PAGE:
I learned about Reading and Writing Workshop when I read the first edition of Nancie Atwell's In the Middle after finding it at a book sale nearly 15 years ago. I was a first year teacher, had never been taught about this pedagogy in college, and knew after reading the first few pages I had discovered the golden ticket for a classroom that fit my philosophies. Since then, I've experienced a great deal as a teacher, and despite the hundreds (could it be more than a thousand??) of students whose 7th or 8th grade years have been spent with me in English class, I've never leaned toward "traditional" methods of teaching. To think that I was taught that way (taught being used loosely here) horrifies me, and I constantly strive to give more to my students than the sit-and-get I withstood for so many years.
Unfortunately, the more one learns, the more one realizes how far she has to go!
Within the past 4 years I've trained as a Middle Level Literacy Coordinator through Lesley University. This experience left me, as a middle school educator, with eyes wide open to the disservice I give to students when I do most of the work in my classroom and fall back on those traditional stances that sometimes just seem so much easier. My heart knew this already, but the power of reflection helps the head put the heart into action, and I knew I needed to solidify my classroom instruction. I have all the knowledge, the resources, and the support -- now I need to sift and sort to create the larger picture these puzzle pieces create.
Where Do I Begin?
The foundational pieces of a traditional Reading Workshop are:
- Structure of time: minilesson -- model -- supported practice -- independent work -- share
- Independent Reading ~ students self-select texts in which to practice focused reading skills; teacher confers with student individually
- Guided Reading ~ homogeneous small group work in which teacher selects text to focus on reading skills specific to the group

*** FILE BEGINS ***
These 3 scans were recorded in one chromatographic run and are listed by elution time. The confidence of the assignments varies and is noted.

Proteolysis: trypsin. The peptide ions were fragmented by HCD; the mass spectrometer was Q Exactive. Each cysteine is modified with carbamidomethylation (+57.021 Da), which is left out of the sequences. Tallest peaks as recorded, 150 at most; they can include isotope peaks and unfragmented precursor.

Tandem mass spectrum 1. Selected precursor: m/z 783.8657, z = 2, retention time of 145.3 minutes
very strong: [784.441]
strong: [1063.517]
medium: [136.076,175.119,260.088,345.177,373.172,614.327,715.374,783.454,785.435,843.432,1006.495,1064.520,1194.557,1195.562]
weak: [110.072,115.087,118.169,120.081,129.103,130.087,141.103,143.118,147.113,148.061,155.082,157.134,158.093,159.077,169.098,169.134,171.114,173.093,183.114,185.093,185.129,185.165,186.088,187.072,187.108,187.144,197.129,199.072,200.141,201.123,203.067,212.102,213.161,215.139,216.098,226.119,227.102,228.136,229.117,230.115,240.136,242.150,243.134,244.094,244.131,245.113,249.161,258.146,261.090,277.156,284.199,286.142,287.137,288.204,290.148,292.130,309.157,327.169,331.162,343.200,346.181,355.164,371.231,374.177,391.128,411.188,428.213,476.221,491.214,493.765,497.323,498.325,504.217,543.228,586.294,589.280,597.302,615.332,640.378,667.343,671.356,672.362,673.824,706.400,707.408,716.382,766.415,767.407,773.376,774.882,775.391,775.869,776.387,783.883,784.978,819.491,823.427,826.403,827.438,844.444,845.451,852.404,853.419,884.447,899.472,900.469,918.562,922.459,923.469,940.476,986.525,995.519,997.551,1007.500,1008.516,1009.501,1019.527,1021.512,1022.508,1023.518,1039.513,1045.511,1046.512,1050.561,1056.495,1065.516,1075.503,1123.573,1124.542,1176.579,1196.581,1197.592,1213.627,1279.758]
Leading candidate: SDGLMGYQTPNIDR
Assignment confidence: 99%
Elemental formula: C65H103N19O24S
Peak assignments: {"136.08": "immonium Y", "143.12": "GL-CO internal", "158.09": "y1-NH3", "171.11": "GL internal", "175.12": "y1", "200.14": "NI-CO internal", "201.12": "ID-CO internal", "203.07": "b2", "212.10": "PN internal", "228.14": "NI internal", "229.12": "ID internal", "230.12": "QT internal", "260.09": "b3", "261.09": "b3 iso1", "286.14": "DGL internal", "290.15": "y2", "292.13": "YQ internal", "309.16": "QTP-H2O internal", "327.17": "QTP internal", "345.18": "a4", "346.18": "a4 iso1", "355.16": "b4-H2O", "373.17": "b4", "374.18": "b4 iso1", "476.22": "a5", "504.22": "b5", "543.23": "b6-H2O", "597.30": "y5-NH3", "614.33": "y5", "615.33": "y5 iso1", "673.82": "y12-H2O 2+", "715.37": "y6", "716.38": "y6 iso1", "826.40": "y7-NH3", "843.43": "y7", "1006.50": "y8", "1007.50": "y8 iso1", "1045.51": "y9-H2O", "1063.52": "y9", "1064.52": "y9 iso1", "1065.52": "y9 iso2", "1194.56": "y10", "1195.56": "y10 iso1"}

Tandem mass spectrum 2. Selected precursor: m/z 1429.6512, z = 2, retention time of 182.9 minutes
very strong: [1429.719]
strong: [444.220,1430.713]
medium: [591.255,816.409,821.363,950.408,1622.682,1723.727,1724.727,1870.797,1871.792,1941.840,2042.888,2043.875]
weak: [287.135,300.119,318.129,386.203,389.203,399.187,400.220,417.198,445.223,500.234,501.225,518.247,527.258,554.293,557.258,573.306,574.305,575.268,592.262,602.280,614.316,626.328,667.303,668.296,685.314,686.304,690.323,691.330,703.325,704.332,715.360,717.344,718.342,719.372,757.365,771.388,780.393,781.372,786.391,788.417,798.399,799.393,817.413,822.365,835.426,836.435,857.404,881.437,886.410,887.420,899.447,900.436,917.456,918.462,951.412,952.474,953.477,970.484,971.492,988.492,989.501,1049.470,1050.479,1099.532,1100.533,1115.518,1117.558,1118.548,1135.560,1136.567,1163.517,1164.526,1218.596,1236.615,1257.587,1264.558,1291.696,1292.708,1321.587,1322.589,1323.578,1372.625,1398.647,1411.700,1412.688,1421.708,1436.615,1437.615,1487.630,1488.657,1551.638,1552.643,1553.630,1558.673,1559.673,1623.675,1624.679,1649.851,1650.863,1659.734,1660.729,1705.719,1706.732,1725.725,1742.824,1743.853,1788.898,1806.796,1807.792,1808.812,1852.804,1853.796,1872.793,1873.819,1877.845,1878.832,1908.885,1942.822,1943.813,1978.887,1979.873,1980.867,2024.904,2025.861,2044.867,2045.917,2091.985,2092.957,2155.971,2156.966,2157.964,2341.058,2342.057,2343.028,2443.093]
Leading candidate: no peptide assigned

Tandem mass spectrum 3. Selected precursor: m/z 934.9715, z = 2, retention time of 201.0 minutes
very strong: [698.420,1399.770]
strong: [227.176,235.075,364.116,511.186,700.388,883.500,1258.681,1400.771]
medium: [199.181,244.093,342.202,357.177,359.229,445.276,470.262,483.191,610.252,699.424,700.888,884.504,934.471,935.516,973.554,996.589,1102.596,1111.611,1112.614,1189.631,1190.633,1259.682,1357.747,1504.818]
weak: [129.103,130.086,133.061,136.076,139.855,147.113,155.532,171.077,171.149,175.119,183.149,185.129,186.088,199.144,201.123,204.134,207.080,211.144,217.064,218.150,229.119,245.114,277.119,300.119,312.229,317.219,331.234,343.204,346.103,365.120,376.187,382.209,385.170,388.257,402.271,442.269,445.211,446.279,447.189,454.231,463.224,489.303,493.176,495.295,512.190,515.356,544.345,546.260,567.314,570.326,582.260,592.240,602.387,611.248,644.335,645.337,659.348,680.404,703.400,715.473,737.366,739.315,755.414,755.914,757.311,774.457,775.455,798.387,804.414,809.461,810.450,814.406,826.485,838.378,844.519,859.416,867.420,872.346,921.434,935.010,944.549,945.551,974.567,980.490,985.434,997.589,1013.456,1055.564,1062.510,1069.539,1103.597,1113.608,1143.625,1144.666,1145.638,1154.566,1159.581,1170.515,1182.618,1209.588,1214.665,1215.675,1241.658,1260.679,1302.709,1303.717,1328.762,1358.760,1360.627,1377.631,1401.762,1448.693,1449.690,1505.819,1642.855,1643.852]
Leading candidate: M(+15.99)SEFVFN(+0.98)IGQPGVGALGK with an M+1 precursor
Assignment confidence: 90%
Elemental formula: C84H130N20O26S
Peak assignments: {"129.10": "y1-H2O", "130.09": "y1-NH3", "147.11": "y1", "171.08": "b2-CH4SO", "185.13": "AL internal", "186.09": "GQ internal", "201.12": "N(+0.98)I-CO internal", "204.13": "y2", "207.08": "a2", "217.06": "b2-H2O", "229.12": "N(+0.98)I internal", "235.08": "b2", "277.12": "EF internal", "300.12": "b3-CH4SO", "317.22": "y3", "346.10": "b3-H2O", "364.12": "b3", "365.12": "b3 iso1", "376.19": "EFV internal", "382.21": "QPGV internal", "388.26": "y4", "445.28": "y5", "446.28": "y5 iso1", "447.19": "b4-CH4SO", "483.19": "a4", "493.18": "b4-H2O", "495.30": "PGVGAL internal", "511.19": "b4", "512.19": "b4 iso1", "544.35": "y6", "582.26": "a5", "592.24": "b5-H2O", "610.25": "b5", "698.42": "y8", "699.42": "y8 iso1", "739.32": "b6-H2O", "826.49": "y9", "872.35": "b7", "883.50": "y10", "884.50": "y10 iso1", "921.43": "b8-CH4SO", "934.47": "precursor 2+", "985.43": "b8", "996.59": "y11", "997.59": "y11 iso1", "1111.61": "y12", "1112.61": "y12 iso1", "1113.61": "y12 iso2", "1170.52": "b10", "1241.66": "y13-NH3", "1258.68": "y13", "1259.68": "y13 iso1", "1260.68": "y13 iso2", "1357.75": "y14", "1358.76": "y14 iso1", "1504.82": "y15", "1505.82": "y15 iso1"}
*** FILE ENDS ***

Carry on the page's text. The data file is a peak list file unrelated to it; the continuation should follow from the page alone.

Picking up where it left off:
- Literature Study ~ student-led group of students reading a self-selected book together; meet for discussions
The foundational pieces of a traditional Writing Workshop are:
When I look at this list, my heart beats faster. How will I ever, ever, EVER fit this into 42 minute periods with my 7th and 8th graders? How would I manage the amount of planning, paperwork, and differentiation necessary to move students forward as readers and writers? (When would I take my own children to soccer and football practice, make dinner, clean my house, say hi to my husband, and maybe keep in touch with a friend or two !?!?)
Therefore, although I STRONGLY believe in this pedagogy, I need to find a way to make these pieces fit into the time that I have. Knowing that, now where do I begin? My goal this school year focuses on digging into my experience, knowledge and resources to create a classroom that melds my philosophy with the time I'm allotted. I know this will require letting go of some pieces and being firm on some work I require students to do outside of my classroom. I will need to make some decisions about what I truly believe works for kids. It will take some serious organization, work and reflection, for sure.
All I can say is: I'm glad it's summer and I have some time to sort through all this information before September comes around! Please follow my journey as I work through these phases of research and development . . .